EU clock-change reforms could pose 'challenges' to Ireland, says Flanagan
Justice Minister Charlie Flanagan has used this weekend's clock change to acknowledge EU proposals on daylight savings time could present "challenges" to Ireland.
'Summer time' will commence at 1am tomorrow, when clocks should be put forward one hour.
Mr Flanagan used his reminder of the change to provide an update on EU plans to scrap daylight savings time, the twice-yearly time change.
There are fears that it could result in two time-zones on the island of Ireland if the UK doesn't also adopt the proposals post-Brexit so that Northern Ireland will be included.
The plan moved a step closer during the week after MEPs voted to back the proposal.
The suggestion was first put forward in September 2018, however, a compromise was agreed to see any implementation deferred until April 2021.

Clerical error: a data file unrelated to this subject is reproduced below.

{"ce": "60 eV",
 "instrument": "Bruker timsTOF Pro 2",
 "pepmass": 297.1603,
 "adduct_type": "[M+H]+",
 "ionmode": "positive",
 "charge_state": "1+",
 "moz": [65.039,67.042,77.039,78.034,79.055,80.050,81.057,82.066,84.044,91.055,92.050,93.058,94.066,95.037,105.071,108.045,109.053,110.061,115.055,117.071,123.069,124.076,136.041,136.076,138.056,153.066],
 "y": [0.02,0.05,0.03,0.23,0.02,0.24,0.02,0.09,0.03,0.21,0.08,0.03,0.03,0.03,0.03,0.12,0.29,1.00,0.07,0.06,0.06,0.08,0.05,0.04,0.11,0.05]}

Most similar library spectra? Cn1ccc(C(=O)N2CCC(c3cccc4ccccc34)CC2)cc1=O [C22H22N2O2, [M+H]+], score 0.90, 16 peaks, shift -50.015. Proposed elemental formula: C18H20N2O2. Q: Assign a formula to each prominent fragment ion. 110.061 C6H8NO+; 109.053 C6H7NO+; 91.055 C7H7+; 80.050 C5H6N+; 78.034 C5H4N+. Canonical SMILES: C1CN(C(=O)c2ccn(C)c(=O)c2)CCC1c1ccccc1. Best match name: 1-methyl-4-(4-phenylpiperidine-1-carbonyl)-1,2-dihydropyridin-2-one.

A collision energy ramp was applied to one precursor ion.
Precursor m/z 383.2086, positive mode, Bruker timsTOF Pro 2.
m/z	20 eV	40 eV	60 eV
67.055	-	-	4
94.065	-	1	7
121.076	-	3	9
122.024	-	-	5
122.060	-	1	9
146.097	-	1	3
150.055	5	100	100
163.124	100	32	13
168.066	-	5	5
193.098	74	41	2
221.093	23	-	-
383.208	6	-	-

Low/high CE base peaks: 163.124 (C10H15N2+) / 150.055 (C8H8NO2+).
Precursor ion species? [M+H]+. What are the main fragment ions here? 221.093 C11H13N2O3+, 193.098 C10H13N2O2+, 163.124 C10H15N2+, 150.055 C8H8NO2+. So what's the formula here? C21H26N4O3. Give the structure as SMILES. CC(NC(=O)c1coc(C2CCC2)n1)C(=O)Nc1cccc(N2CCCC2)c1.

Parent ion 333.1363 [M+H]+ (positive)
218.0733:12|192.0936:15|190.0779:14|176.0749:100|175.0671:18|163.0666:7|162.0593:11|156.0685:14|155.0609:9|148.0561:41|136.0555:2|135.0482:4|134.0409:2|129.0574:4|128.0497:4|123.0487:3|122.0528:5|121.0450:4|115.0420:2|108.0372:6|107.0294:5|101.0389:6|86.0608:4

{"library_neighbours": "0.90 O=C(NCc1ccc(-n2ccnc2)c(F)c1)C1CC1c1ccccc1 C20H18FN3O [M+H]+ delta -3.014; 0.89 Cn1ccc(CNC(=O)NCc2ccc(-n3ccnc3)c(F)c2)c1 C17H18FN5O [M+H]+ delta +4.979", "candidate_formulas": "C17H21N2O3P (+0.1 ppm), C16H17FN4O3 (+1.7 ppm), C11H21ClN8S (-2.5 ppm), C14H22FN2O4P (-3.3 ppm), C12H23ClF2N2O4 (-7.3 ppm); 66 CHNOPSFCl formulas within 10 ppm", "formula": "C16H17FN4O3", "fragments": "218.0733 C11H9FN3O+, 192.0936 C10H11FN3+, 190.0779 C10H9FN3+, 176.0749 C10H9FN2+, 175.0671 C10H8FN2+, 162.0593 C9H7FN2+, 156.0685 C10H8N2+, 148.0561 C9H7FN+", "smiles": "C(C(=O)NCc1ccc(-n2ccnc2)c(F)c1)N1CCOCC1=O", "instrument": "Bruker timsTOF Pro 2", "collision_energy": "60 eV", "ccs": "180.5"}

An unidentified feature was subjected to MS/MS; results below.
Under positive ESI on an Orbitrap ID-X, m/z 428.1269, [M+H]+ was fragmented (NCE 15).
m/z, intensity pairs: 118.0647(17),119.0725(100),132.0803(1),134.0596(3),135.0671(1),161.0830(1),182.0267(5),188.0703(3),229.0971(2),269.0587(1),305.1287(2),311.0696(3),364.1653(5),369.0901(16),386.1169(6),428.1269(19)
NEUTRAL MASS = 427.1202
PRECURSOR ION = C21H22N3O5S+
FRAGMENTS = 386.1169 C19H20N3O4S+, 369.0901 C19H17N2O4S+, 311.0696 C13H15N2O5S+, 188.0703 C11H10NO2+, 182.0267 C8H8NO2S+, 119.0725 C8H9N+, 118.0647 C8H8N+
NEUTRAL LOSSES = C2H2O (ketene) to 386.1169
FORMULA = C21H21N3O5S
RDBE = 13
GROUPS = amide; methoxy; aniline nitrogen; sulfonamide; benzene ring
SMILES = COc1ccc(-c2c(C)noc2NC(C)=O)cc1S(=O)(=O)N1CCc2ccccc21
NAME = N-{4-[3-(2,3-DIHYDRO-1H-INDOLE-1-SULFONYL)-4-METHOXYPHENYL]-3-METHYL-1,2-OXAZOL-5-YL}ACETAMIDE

Mr Flanagan said that discussions between EU member states were still ongoing.
He said Ireland was among a large number of countries that had argued that more time was needed to consider the proposals in order to allow co-ordination with neighbouring jurisdictions.
He said: "It is important to acknowledge that if the UK were to adopt a different position, this would present particular challenges for the island of Ireland.
"Any position adopted by Ireland will be informed by this important consideration."
The Government is awaiting a report on public consultation carried out here about the plan to get rid of daylight savings time.
Fine Gael MEP Deirdre Clune, who backs the idea, said benefits would include improved outcomes for "road safety and economic benefits".